Rosario (Andrea Palmer) and Alberto (Domingo Soler) have got A LOT to chat about, they'll soon find out...

According to IMDb, La mujer del puerto was released in the US in 1936, but I have absolutely no idea how it could ever play with the last few scenes – the climax and ENTIRE ending – intact, as a good chunk is 100% in violation of the Production Code. In fact, I’m not sure I’ve ever witnessed as damning a revelation, even in pre-Code Hollywood. That said, I’d be curious to view the version that screened in America when the film was shown here in August 1936, because I’m fairly certain that was not the cut we saw at this screening.

Nada más que una mujer (Nothing More Than a Woman, 1934, US)

My very first thought: Oh wow. I’ve never witnessed a performance quite like Berta Singerman’s in this picture. Nada mas que una mujer is the Spanish language version of Pursued (1934), a film I haven’t seen. According to TCM, this adaptation, in which performer Mona (Singerman) falls in love with David (Juan Torena), nurses him back to health when he gets hurt, and frets that he won’t accept her, differs in that Mona doesn’t dance at the cabaret she works at; rather, she recites poetry, because she can neither sing nor dance. But the poetry – man, that knocks everyone's socks off. (Yes, you heard that right. Not sarcastic.)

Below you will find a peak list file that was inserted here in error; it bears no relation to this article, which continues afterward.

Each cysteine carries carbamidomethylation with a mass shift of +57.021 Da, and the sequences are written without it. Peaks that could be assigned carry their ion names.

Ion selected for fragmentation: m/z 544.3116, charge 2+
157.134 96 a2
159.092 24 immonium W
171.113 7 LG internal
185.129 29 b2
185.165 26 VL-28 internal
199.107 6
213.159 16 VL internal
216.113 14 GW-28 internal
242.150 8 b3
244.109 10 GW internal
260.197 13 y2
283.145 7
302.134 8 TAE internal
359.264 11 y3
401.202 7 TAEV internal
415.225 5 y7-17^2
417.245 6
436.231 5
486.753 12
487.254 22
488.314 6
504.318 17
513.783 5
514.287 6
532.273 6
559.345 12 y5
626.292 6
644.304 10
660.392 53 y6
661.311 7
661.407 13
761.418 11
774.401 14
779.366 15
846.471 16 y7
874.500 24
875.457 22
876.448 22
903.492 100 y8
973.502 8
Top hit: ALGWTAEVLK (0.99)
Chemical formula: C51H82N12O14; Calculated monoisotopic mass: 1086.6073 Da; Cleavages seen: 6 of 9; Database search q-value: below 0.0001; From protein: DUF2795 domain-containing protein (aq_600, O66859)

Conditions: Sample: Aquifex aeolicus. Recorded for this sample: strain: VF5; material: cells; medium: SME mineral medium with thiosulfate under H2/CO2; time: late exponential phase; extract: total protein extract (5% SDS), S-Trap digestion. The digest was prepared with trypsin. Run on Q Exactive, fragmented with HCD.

The Russian-born, Argentinian-raised Singerman, appearing in this the first of only two features she ever made, was renowned for her recitation skill, and I must say, I’ve never seen that technique used in such a starkly explicit way before on film, especially in a movie from this era. From the dialogue ("ass" and "breast," for instance) to the suggestive gestures and heated delivery, hers were most definitely passionate performances that left the spectator rapt. During one rendition, she decries the double standard she faces as a woman, asking what’s worse: that she takes payment for sin or men pay to sin? Pre-Code mic drop.

Mona (Berta Singerman) plotting with Gilda (Luana Alcañiz)... or so it seems.